Genus and species: Anasa tristis (De Geer)
Arkansas gardeners often notice that their zucchini plants dramatically wilt, die, and turn brown and crisp in midsummer. This syndrome is caused by squash bugs. The bugs can be found by closely inspecting the undersides of the leaves or the soil surface under the plants. However, they are wary and shy away when approached. Adult squash bugs are about 5/8 inch long. They are dark brown with lighter brown speckles on the visible portions of the thorax and on the wing bases. The prothoracic margin is light brown, and the edges of the abdomen, which protrude beyond the wings, bear transverse, light brown or orange stripes. Nymphs are smaller and light gray initially, turning darker in later instars. Eggs are elliptical and dark reddish brown. This species occurs in southern Canada and throughout the United States and Central America. It is a particularly severe pest in the American Midwest.
Squash bugs attack nearly all cucurbits, such as pumpkin, squash, watermelon, cucumber, and muskmelon, but they have a distinct preference for pumpkin and squash as egg-laying sites. These plants support high reproduction and survival. However, even among these there may be great variation among species and cultivars with respect to susceptibility. The bugs feed primarily on foliage, but also on fruit. Adults and nymphs pierce the plant with their sharp feeding stylets and inject highly toxic saliva. At first, the feeding causes yellow spots to appear on the foliage. Eventually, the foliage wilts and dies. Sometimes only a portion of a plant wilts, while other portions of the plant and nearby plants remain healthy. The amount of damage is proportional to the number of squash bugs feeding. The bugs also vector the bacteria that cause cucurbit yellow vine disease. The bugs are not usually considered severe pests in well managed, large-scale operations that lack appropriate wintering sites and have the ability to dilute the bugs’ effects because of vast acreage. However, in home gardens and small market gardens they can be devastating. Fortunately for the home gardener, a good crop of summer squash can usually be secured before plants become severely damaged and stop producing.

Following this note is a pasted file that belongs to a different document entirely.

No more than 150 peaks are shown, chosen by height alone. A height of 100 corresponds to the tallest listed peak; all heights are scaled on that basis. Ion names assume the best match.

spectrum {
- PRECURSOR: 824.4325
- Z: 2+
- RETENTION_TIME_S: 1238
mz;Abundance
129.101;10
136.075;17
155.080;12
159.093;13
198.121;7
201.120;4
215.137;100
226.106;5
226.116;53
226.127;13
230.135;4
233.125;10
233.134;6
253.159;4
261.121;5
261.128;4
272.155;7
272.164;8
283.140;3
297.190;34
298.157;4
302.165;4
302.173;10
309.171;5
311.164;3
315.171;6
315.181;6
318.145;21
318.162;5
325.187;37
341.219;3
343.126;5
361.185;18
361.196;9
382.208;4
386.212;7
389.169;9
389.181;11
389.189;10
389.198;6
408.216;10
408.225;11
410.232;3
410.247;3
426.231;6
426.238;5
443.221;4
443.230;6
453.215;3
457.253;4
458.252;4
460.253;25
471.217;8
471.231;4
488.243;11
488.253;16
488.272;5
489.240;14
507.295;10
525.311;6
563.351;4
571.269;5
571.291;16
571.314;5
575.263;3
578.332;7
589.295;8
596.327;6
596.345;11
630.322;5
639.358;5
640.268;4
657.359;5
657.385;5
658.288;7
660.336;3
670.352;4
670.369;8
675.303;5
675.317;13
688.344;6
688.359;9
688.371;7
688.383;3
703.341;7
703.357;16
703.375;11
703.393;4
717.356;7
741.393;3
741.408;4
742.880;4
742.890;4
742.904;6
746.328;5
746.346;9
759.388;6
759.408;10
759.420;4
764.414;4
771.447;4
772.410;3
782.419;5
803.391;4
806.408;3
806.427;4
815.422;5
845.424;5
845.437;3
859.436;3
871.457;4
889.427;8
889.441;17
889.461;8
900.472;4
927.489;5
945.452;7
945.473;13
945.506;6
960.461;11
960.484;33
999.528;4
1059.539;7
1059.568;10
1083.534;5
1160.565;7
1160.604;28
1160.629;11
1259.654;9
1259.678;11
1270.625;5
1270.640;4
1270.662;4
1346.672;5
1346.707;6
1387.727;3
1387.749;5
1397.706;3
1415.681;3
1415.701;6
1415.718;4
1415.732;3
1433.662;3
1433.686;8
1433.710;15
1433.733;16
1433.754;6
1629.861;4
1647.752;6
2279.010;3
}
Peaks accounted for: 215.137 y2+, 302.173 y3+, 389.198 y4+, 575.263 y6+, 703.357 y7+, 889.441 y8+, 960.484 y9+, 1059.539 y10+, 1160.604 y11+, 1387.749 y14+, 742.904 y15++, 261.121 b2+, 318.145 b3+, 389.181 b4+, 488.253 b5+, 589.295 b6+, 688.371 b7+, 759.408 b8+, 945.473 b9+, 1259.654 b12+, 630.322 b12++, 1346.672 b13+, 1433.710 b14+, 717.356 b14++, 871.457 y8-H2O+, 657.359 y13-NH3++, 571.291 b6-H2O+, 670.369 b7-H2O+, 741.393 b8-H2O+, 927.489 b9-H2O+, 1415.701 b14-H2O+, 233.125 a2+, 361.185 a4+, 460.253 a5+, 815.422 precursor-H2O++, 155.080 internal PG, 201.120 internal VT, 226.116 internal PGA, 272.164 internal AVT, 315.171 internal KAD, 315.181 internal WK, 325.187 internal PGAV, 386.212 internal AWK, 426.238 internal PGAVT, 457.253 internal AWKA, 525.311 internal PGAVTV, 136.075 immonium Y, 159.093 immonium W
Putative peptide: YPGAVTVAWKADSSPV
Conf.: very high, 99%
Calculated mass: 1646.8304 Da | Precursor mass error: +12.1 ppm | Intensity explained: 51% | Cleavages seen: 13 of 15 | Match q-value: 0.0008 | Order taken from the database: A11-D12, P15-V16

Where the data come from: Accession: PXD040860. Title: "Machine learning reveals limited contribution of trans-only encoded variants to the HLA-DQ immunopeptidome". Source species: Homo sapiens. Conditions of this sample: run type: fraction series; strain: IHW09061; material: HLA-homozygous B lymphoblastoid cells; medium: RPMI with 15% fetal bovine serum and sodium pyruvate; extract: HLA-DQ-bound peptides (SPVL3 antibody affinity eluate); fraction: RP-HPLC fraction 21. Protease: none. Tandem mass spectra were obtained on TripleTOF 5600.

Unmated adults winter under plant debris or other shelter. They fly into gardens and mate typically in May or early June while host plants are growing. The complete life cycle requires about two months. Eggs are usually laid on undersides of leaves where they are usually found in clusters of about 20 to 40 in angles formed by the meeting of two veins, with each egg arranged about the same distance from the other. Eggs may be produced through midsummer. There are 5 nymphal instars, often with all instars occurring gregariously with adults throughout the summer. Feeding continues until frost, at which time any remaining nymphs die and unmated adults move to winter shelter. There is at least one generation per year. Adults emerging from the first generation may produce a partial second generation before reproductive diapause sets in.
Unfortunately, squash bugs can be very difficult to control. Good cultural practices are the first line of defense. Plants should be maintained in high vigor with proper fertilization and watering. It is important to remove crop debris as soon as possible to eliminate reproduction and overwintering sites. Use of resistant squash varieties, such as Butternut, Royal Acorn, and Sweet Cheese, Green-striped Cushaw, Pink Banana, and Black Zucchini helps to reduce bug problems. Handpicking and destroying bugs and their egg masses and trapping bugs under small boards placed under or near the vines and then destroying them are two popular control techniques, but they must be practiced with vigilance. The bugs can be destroyed by squashing them or drowning them in a container of soapy water. Egg masses should be crushed or burned. Some organic gardeners suggest interplanting with tansy, catnip, marigolds, bee balm, mint, and nasturtiums. Others suggest spraying with a kaolin clay crop protectant, but the effectiveness of such a treatment is not fully established. Some insecticides are available for use in commercial operations by licensed operators. Insecticides available to home gardeners are for the most part ineffective.